Welsh-born Henry Hayden “Pop” Lannigan was UVA’s first great athletic trainer and coach.
W.A. “Doc” Lambeth (Med 1892, Grad 1898) was the University’s first de facto athletics director.
Richard Dabney Anderson, on the other hand, is rarely mentioned in the annals of Virginia athletics. A prominent businessman on the Corner in the 1880s and 1890s, he made his living selling textbooks, school supplies and sporting goods and renting rooms to students.
Yet in 1930, in its quest to find the “Father of Athletics at the University in the same sense that Jefferson is Father of the Institution itself,” Corks & Curls took the measure of all three men and declared Anderson the clear choice.
If nine decades of college athletics since have taught us anything, it’s that it was probably the right call.
Who was Anderson? He was the athletic department’s first major booster, a businessman who kept the operation afloat when there were few other sources of revenue, while also outfitting UVA teams with equipment.
“There is no telling how much money he and his firm advanced to our Athletic Association in those days, and without his splendid business sense and constant advice, I do not know on what financial rock we would have split,” former baseball captain Murray McGuire (Col 1893, Law 1896) wrote in the April 1904 Alumni News.
Anderson opened Anderson Brothers Bookstore in 1876. Athletics at the University were loosely organized in those days. Much of the competition was intramural, although the best players would sometimes face outside teams. Baseball and football gained intercollegiate status in 1888-89.
To administer sports, UVA formed The General Athletic Association. Anderson served as treasurer.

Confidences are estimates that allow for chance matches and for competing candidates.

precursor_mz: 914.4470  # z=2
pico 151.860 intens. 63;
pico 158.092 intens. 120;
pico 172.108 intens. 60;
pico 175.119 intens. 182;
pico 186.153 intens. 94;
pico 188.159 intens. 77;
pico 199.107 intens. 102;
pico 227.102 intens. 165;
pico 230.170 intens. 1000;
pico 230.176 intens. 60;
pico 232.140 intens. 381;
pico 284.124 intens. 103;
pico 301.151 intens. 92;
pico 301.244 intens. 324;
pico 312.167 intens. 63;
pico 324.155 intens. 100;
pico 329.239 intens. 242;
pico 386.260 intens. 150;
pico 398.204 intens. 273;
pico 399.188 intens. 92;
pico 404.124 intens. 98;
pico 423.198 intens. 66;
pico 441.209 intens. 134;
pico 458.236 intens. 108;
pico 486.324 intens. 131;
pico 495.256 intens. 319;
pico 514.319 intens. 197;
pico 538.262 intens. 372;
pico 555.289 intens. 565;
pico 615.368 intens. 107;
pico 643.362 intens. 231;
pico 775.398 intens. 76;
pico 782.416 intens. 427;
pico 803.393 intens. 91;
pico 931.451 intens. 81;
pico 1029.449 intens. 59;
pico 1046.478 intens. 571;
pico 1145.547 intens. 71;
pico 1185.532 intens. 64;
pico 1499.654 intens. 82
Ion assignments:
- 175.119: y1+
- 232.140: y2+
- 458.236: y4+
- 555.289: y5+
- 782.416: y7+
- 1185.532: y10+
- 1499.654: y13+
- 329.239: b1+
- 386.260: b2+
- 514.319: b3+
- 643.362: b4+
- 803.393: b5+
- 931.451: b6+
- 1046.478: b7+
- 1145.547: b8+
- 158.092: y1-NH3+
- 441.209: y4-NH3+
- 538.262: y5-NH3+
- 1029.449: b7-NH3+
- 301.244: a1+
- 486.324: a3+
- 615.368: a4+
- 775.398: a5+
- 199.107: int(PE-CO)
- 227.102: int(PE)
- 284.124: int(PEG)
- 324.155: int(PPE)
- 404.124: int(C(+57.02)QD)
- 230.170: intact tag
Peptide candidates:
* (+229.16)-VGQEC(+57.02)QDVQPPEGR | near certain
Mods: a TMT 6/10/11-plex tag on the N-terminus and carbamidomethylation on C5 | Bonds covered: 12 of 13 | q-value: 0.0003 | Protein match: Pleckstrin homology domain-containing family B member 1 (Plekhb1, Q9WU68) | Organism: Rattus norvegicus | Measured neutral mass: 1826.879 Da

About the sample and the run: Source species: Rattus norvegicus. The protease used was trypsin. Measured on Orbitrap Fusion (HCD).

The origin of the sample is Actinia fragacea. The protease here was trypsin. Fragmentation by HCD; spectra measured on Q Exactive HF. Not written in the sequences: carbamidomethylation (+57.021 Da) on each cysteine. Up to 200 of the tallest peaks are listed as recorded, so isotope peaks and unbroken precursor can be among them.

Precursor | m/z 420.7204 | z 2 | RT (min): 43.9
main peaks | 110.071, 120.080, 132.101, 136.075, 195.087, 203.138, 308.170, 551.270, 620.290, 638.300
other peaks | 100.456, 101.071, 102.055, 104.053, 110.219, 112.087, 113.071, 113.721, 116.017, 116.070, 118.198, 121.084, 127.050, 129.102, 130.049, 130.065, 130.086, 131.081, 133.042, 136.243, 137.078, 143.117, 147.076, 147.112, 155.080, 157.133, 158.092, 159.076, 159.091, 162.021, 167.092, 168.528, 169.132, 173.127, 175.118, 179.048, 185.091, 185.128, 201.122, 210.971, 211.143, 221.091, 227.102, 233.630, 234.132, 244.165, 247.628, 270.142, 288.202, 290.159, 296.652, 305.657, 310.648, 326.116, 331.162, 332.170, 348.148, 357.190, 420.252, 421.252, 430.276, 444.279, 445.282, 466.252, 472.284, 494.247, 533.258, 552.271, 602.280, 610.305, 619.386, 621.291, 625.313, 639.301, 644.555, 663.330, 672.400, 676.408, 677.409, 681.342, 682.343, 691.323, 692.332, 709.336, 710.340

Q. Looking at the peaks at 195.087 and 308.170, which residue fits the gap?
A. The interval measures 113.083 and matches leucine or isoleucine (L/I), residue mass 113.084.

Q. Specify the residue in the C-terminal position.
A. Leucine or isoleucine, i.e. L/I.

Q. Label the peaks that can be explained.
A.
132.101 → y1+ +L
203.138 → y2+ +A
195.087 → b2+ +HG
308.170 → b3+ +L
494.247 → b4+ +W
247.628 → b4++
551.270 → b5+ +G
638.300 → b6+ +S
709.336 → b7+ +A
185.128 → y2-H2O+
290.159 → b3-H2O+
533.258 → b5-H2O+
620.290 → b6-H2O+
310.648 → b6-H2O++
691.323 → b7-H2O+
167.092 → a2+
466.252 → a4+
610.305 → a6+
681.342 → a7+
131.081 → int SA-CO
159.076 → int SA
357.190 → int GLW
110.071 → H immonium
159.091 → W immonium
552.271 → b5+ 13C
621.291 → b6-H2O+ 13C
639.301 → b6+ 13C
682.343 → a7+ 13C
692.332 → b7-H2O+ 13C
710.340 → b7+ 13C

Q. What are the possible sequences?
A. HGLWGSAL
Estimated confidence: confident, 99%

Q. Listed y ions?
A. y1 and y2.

“Dick Anderson’s job was to find the money for the expansion of activities. That failing, he supplied the credit,” wrote Corks & Curls. “He combined sound judgment with the willingness to take a chance.”
Anderson’s first big roll of the dice came in 1893, when he put together a trip to the Chicago World’s Fair, site of the first national championship for college baseball. Virginia surprised the experts by finishing with the second-best overall record.
It was “undoubtedly a great advertisement for the University in athletic circles,” McGuire wrote in Alumni News.
Anderson later arranged a tour for the baseball team and is credited with helping bring about one of college football’s first inter-sectional contests, a game against the University of Michigan in Detroit in 1899.
Anderson died in June 1899. The bookstore he founded stayed in business until 1988, and its name is still visible on the side of the building that housed it. But the role he played in helping launch UVA athletics is not much known today, says Coy Barefoot (Grad ’97), author of The Corner : A History of Student Life at the University of Virginia.
As the only seller of sporting goods near the University, Anderson had a financial interest in UVA athletics, Barefoot said in an email. However, “He was no doubt a true fan of sports and of UVA athletics in particular.”
Whatever his motivation, Anderson made an impact. The UVA athletic department was considered among the best in the South when he died, “with clean sport firmly established at this University for all time to come,” wrote Corks & Curls.
Given the outsized role of money in college athletics today, he was a man ahead of his time.